Carbon Footprint:

A carbon footprint is the sum of all greenhouse gas (GHG) emissions that a company emits into the atmosphere. Greenhouse gases are those that absorb and emit infrared radiation in the wavelength range emitted by Earth.

Working to reduce harm to the environment is a major component to sustainability. Companies that determine their overall carbon footprint quickly discover cost savings in many areas that were previously unnoticed.

In 2010 the EPA enacted a law requiring companies to report their greenhouse emissions under the Greenhouse Gas Reporting Program (GHGRP) for their facilities (stationary sources). Companies can also report their Carbon Footprint to the Carbon Disclosure Project to show transparency and build goodwill with their stakeholders.

Major Greenhouse Gases*

Greenhouse Gas Common Sources
Carbon Dioxide (CO2) Fossil-fuel combustion, land-use conversion, cement production
Fossil fuels, rice paddies, waste dumps
Nitrous Oxide
Fertilizer, industrial processes, combustion
Tropospheric Ozone
Fossil fuel combustion, industrial emissions, chemical solvents
Liquid coolants, foams
Sulfur Hexaflouride
Dielectric fluid
*Source: Center for Climate and Energy Solutions Website: C2ES Facts

EPA GHG Reporting Regulations*
*Subpart A - General Provision of Code

§98.1 Purpose and scope.

(a) This part establishes mandatory greenhouse gas (GHG) reporting requirements for owners and operators of certain facilities that directly emit GHG as well as for certain suppliers. For suppliers, the GHGs reported are the quantity that would be emitted from combustion or use of the products supplied.

(b) Owners and operators of facilities and suppliers that are subject to this part must follow the requirements of this subpart and all applicable subparts of this part. If a conflict exists between a provision in subpart A and any other applicable subpart, the requirements of the applicable subpart shall take precedence.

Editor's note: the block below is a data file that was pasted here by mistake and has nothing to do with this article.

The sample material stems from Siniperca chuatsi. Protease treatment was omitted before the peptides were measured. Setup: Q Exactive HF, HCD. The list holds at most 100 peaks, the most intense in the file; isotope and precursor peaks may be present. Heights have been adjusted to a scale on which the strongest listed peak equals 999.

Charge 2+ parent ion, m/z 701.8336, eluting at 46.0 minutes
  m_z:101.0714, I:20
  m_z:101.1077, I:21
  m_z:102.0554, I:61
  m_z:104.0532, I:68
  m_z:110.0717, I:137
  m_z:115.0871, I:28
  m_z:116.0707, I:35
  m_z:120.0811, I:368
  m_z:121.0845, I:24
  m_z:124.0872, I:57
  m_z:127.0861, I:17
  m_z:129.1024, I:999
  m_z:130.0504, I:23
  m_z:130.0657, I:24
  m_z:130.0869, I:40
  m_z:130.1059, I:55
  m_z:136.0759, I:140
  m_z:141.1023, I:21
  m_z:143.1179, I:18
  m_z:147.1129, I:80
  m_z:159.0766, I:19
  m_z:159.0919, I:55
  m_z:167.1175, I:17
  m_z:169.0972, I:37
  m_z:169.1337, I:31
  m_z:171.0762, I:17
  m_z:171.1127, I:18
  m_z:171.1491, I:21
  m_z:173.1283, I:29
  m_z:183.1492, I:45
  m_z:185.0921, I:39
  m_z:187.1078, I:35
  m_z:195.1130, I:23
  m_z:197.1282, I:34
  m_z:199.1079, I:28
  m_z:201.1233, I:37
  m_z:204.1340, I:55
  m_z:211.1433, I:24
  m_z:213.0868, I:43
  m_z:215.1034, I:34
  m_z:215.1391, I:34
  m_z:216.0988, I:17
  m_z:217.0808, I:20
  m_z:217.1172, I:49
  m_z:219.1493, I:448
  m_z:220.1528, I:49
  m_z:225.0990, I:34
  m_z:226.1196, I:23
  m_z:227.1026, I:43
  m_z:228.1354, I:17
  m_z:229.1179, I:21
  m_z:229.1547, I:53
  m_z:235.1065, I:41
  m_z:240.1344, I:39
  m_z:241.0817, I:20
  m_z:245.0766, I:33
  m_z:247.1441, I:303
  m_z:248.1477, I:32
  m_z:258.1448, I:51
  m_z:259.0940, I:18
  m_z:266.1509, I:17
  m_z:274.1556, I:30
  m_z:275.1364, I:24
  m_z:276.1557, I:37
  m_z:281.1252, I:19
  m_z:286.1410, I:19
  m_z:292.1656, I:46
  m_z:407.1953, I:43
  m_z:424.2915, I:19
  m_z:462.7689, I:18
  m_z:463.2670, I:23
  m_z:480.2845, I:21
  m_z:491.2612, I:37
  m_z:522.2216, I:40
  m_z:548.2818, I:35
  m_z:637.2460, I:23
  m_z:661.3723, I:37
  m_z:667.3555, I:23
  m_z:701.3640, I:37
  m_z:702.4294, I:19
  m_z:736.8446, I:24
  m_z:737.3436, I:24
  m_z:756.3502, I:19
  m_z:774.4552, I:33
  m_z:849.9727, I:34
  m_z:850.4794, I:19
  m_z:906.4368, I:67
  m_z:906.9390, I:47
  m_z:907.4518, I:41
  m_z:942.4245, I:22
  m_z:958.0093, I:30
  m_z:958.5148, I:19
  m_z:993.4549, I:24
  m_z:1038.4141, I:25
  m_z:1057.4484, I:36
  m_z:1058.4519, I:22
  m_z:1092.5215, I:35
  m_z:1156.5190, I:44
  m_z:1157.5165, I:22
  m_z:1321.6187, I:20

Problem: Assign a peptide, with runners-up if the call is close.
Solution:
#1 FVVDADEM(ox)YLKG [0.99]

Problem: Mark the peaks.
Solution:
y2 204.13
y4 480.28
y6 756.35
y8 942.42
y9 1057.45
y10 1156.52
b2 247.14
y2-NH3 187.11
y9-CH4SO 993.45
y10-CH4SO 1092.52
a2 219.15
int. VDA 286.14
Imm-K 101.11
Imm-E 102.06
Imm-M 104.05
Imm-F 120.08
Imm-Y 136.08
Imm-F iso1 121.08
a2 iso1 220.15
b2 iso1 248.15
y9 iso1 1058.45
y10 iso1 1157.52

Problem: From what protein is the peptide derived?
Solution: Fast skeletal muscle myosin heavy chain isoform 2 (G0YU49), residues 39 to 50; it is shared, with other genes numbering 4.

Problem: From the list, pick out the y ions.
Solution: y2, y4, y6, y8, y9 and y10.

(c) For facilities required to report under onshore petroleum and natural gas production under subpart W of this part, the terms Owner and Operator used in subpart A have the same definition as Onshore petroleum and natural gas production owner or operator, as defined in §98.238 of this part.


First you must decide the organizational boundaries and the the operational boundaries described below in "Scope of what to measure". Then you need a data collection strategy. After all the data is gathered it must be converted into standard CO2e units. (Carbon Dioxide Equivalent Units.) See EPA Greenhouse Gas Equivalencies Calculator: GHG Equivalenccie

ISO 14064-1 "Greenhouse Gases" provides companies the specifications with guidance for quantifying and reporting greenhouse gas emissions and removals. (ISO-14064-1). There are many software solutions available and simple online carbon footprint calculators that offer a step by step process with relevant contributors outlined.

The Carbon Disclosure Project (CDP) a NGO provides guidance and recommendations.


Carbon neutrality, or having a net zero carbon footprint, refers to achieving net zero carbon emissions by balancing a measured amount of carbon released with an equivalent amount sequestered or offset, or buying enough carbon credits to make up the difference. It is used in the context of carbon dioxide releasing processes associated with transportation, energy production, and industrial processes such as production of carbon neutral fuel. Many companies have included becoming carbon neutral as part of their long term sustainability goal.


The Greenhouse Gas Protocol
Low Carbon Technology Partnerships initiative
Carbon Disclosure Project
ISO 14064-1 GHG Reporting Guidance
EPA-Greenhouse Gas Reporting Program (GHGRP)
EPA-Mandatory Greenhouse Gas Reporting Code
EPA-Toxics Release Inventory (TRI) Program
EPA- Office Carbon Footprint Tool
The Climate Registry GHG accounting tools
International Civil Aviation Organization (ICAO) Carbon Emissions Calculator
Buy Carbon Credits - terrapass
Buy Carbon Credits - 3 Degrees
What is Carbon offsetting?


The GHG Protocol Corporate Standard classifies a company’s GHG emissions into three ‘scopes’. Scope 1 emissions are direct emissions from owned or controlled sources. Scope 2 emissions are indirect emissions from the generation of purchased energy. Scope 3 emissions are all indirect emissions (not included in scope 2) that occur in the value chain of the reporting company, including both upstream and downstream emissions. Source: Greehouse Gas Protocol FAQ